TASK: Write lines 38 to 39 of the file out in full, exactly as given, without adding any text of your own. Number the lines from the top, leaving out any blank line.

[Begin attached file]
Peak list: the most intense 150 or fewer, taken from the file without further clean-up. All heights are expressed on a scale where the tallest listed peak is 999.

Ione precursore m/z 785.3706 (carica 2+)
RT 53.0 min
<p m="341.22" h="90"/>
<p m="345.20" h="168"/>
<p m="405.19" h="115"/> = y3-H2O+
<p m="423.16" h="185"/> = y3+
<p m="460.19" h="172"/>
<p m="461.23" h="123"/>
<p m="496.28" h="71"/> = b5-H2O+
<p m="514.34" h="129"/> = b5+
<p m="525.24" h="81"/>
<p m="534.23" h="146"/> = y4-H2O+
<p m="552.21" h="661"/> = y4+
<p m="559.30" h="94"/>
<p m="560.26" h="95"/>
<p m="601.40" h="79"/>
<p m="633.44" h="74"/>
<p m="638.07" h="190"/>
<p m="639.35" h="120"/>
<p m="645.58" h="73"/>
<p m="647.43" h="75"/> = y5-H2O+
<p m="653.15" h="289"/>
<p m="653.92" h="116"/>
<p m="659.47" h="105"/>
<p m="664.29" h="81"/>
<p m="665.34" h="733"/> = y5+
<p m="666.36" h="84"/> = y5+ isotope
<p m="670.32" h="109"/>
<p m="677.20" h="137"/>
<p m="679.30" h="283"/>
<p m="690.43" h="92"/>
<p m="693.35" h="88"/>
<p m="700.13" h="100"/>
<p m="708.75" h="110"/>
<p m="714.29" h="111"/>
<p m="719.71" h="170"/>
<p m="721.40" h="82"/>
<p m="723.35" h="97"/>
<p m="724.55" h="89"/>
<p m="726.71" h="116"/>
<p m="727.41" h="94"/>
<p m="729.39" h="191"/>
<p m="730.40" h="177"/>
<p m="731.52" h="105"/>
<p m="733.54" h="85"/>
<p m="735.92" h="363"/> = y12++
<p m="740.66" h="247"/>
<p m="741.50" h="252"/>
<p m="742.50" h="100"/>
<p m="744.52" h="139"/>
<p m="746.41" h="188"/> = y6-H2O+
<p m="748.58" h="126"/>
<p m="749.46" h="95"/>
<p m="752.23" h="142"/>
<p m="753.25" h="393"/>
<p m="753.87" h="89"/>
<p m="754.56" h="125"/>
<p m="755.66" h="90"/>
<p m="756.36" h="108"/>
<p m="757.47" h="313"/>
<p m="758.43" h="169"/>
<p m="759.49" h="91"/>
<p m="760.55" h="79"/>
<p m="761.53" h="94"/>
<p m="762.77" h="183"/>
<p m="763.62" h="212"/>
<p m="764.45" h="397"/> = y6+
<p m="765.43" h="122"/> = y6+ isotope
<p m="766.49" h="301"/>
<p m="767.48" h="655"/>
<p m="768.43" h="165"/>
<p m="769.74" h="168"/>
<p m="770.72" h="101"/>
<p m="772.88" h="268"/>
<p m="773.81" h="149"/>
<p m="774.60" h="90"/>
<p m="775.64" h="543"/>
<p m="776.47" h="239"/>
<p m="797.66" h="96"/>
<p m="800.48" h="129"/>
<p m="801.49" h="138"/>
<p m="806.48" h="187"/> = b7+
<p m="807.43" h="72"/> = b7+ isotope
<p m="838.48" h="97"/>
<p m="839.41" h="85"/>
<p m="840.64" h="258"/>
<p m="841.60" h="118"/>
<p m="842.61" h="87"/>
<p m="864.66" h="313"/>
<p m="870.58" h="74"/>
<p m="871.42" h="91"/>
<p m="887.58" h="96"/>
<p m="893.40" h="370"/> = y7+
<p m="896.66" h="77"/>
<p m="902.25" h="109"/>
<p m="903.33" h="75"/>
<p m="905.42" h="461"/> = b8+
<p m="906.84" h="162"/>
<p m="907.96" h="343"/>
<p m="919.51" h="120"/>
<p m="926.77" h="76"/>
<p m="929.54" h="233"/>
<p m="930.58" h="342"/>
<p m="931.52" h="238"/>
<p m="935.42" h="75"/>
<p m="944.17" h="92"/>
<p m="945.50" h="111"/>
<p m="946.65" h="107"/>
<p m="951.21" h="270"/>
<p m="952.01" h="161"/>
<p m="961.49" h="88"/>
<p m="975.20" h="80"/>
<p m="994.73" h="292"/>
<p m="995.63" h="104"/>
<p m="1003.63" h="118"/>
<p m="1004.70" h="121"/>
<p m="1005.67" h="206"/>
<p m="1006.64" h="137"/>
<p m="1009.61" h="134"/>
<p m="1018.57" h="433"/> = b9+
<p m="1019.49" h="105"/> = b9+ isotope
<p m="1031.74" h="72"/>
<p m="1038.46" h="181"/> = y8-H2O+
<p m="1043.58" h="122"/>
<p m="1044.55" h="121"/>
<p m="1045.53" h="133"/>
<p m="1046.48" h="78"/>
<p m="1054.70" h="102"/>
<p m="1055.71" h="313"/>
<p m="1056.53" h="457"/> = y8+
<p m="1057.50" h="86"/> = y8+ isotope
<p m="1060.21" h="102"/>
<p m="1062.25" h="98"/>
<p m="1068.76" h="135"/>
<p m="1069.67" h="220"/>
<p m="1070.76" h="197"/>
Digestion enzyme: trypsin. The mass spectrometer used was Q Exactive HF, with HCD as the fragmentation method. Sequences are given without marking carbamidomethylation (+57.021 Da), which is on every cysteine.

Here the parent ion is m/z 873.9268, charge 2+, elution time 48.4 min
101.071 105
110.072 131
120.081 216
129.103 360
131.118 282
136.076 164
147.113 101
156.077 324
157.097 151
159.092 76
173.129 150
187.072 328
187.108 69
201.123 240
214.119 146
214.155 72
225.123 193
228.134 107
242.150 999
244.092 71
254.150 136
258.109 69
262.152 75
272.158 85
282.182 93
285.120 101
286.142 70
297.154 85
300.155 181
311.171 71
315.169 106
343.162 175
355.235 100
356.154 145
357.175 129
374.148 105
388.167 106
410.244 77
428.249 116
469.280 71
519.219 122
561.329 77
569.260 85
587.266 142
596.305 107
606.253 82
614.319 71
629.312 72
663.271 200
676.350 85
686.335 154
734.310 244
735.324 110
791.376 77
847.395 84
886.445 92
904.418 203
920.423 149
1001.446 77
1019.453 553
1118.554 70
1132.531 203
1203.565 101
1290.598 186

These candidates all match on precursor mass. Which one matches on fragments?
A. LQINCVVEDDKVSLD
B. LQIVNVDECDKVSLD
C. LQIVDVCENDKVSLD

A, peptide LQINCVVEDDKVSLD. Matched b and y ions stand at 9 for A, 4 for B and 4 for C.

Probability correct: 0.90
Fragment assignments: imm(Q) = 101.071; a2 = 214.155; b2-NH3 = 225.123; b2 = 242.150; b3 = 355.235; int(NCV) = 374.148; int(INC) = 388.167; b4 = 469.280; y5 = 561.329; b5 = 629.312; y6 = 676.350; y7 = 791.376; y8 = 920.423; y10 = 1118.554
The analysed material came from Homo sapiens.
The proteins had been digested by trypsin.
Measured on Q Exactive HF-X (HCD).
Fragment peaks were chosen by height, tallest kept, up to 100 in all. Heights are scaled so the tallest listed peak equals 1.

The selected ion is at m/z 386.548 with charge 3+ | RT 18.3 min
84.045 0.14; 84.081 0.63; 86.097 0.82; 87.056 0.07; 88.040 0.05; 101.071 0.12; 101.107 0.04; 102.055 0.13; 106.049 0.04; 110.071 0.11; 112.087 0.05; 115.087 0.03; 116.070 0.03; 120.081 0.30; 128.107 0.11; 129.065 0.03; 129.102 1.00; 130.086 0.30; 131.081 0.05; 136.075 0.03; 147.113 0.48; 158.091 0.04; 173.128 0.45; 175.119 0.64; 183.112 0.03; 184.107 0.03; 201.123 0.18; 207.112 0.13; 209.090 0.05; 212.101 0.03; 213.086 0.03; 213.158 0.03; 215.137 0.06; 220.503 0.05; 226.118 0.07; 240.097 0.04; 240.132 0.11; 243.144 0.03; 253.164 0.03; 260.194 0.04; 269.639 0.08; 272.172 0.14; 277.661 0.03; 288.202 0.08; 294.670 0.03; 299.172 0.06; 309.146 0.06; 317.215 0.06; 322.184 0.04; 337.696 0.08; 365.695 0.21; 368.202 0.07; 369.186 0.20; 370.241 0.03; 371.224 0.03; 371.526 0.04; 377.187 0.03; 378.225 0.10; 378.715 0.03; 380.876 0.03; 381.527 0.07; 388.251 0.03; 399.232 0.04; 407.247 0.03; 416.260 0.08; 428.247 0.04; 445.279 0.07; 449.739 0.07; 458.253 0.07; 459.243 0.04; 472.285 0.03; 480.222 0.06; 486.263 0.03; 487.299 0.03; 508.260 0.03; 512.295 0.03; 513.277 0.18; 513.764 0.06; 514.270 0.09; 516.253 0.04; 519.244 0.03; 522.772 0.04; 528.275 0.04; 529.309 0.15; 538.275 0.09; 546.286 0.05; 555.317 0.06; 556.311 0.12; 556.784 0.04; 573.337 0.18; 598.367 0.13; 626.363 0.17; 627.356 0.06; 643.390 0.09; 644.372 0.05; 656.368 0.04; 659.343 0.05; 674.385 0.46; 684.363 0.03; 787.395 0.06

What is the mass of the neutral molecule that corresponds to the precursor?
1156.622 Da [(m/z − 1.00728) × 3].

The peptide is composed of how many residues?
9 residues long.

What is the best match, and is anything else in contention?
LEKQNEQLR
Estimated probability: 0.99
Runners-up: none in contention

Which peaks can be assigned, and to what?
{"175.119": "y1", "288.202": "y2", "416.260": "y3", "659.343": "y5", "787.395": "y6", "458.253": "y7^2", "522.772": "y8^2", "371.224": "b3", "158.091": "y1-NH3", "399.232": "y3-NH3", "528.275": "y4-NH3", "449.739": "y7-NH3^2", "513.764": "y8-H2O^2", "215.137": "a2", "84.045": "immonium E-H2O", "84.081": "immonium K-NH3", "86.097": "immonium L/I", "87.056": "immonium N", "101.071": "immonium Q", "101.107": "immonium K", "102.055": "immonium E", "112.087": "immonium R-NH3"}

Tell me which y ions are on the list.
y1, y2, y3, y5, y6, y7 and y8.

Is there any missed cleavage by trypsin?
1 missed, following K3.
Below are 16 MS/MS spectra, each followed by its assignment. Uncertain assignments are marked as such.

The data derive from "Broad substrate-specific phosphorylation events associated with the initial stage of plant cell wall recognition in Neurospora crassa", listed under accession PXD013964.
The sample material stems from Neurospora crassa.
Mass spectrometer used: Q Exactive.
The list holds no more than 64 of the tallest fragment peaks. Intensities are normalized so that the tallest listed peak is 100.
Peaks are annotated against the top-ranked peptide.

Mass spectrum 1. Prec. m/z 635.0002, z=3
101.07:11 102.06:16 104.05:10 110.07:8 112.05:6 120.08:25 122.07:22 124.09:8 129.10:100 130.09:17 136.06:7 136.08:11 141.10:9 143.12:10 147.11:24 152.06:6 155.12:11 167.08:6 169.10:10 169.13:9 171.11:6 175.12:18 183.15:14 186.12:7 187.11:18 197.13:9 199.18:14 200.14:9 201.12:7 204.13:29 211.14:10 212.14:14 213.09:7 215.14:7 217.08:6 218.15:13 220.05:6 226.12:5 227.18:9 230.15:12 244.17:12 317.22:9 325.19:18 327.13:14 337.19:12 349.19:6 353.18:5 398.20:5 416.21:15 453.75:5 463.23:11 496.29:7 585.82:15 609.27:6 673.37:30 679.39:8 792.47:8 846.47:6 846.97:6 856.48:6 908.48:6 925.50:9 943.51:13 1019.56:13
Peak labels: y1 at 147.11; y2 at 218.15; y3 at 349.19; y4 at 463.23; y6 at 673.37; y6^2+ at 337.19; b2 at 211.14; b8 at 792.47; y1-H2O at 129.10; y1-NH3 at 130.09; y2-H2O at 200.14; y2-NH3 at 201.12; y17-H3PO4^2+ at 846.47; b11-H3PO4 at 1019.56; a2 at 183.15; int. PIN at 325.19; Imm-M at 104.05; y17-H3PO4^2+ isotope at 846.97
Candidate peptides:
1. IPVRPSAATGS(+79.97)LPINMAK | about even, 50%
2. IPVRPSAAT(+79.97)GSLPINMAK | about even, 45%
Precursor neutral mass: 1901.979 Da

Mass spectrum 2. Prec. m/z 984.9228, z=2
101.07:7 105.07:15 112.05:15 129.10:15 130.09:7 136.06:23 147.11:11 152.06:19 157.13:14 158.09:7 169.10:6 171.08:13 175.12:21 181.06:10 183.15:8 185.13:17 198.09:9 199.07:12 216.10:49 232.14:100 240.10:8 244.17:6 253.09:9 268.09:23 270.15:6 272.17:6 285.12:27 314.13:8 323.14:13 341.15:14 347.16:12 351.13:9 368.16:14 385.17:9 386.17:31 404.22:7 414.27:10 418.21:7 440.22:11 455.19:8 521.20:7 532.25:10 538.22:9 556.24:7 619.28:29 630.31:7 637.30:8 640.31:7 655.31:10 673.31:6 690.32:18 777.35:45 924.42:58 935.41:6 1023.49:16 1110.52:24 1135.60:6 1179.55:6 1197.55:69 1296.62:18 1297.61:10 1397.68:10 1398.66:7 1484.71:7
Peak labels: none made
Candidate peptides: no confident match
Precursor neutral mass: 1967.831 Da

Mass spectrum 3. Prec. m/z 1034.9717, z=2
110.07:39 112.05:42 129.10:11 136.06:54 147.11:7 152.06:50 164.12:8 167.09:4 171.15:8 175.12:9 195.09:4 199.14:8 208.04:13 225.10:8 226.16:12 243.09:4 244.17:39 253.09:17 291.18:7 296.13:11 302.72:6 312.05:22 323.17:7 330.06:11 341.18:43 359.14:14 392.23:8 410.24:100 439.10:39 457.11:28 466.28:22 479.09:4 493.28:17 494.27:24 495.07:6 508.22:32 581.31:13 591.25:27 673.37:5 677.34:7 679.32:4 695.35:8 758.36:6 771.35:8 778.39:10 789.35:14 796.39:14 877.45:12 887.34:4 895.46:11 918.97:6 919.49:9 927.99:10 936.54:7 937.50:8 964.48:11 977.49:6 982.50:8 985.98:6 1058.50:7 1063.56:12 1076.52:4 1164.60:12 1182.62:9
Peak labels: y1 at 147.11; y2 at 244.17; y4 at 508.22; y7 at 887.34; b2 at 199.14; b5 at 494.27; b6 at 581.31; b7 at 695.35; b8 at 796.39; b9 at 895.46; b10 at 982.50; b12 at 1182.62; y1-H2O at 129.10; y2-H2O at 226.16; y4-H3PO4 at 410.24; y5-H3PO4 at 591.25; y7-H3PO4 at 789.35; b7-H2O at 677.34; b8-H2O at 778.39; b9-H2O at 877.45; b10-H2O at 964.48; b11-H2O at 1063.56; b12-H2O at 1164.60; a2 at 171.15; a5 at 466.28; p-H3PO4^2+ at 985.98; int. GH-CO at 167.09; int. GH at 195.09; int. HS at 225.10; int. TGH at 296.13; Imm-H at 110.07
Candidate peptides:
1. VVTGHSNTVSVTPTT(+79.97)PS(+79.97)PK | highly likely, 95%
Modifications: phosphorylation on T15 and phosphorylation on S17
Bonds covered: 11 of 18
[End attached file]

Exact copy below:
<p m="721.40" h="82"/>
<p m="723.35" h="97"/>